The great website What’s the Harm? does a fantastic job of answering this question with respect to many of the specific claims detailed on this website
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8. Do you leave room for faith?
If faith is belief in something despite evidence and sometimes in the face of contrary evidence, we do not think faith is a good enough reason to formulate a belief. For one thing, from an outsider’s perspective, how would one choose whether to have faith in the God and religion of Islam or the God and religion of Christianity – not to mention the countless other metaphysical and religious beliefs that are on offer such as the Flying Spaghetti Monster – considering they all seem to have precisely the same amount of evidence in their favour.
Secondly, believers in religion, in alternative medical claims, in parapsychological claims (eg. psychics and mediums), or in many of the other areas treated in this Campaign will often call on science or physical facts to support their beliefs. Once that door is opened, one can not in the face of skeptical scrutiny of the evidence presented, then fall back on faith.
9. Do we really expect our short entries on the website or our ads to change people’s minds?
The website and ads are meant to encourage critical thinking about all claims and to open a conversation such that we can explore each claim much deeper. The Centre for Inquiry’s educational programs across Canada related to this Campaign will focus in depth on a variety of the most important and popular claims. We strongly encourage other organizations to partner with us on co-hosting events, debates and panel discussions, in order to gain a diversity of perspectives on the issues.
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10. How do you respond to people who think this campaign is offensive? Why can’t you just tolerate and respect people that disagree with you?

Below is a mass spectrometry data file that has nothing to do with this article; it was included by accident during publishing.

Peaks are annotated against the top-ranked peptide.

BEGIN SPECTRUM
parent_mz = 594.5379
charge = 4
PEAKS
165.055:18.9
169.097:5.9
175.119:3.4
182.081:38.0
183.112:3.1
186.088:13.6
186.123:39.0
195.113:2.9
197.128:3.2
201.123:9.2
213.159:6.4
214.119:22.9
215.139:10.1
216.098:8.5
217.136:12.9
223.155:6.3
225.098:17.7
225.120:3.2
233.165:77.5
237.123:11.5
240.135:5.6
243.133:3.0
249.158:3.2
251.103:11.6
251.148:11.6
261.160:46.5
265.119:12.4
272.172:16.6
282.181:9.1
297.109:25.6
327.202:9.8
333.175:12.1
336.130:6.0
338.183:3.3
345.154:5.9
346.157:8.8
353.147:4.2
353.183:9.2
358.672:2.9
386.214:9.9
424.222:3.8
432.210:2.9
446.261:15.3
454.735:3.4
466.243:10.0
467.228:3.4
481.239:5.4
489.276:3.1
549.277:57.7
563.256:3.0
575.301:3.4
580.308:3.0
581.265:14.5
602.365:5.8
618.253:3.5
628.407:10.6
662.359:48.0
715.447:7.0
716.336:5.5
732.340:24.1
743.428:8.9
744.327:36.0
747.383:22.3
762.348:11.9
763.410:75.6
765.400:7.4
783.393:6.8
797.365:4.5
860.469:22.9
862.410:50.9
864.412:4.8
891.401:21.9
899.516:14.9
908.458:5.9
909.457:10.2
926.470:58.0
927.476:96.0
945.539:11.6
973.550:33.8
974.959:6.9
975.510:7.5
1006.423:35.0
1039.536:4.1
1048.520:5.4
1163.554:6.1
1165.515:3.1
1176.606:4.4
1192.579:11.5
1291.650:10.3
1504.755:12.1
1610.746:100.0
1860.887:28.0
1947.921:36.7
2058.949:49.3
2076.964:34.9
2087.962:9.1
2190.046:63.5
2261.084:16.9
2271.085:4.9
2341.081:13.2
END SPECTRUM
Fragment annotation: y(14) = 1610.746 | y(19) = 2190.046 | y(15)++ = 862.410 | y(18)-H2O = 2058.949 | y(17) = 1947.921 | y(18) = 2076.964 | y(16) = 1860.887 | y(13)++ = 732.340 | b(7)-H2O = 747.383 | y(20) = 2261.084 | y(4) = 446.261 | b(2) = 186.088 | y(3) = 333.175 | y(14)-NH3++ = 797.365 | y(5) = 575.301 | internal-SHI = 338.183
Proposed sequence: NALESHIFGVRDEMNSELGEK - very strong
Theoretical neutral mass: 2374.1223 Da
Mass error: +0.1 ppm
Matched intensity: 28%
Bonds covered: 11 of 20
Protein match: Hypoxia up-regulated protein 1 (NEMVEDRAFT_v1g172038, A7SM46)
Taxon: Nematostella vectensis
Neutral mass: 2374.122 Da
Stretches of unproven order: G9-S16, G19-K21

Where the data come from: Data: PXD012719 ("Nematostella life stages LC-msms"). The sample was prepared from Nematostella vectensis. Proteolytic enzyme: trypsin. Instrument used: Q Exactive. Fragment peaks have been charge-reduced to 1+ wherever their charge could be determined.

It’s a false and dangerous interpretation of the meaning of tolerance and respect that it entails granting validity to a claim with which one disagrees. Respect belongs only to people, and we totally grant each person’s right to believe whatever they wish. But respect doesn’t belong to religions, political or economic systems, or any other set of ideas. To many atheists and skeptics (and lots of others) who engage in the public dialogue on religion, alternative medicine, pseudoscience and the like, respecting a person with which one is in disagreement entails engaging with their views seriously, and that often means challenging them. The opposite, a superficial respect reflected in mere silence in the face of an idea one sees as ridiculous or even harmful while internally dismissing the person making it, is petty and shallow. Our hope is that when viewed in this way, no one would opt for such a meaningless kind of respect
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11. How can I help with the campaign?
The best way to help us achieve our goal is to donate to the campaign or join the Centre for Inquiry Canada, the hosts of this and many other educational and outreach campaigns. Secondly, we encourage comments on the entries for each claim. If you’d like to get involved in helping to run the Extraordinary Claims Campaign, in other activities of the Centre for Inquiry Canada or if you’d like to work with us to host a debate, panel discussion or other event, please contact us at firstname.lastname@example.org